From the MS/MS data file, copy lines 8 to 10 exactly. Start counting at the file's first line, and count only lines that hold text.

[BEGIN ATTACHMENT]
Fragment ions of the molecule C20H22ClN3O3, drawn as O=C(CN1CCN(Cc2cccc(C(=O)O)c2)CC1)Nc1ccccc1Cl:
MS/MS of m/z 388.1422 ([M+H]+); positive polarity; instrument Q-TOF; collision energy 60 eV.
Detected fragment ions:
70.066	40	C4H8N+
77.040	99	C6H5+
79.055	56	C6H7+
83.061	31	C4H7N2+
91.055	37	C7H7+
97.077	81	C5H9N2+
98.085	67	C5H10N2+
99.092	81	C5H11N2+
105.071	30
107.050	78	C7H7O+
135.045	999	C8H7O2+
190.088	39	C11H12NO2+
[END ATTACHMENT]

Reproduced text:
91.055	37	C7H7+
97.077	81	C5H9N2+
98.085	67	C5H10N2+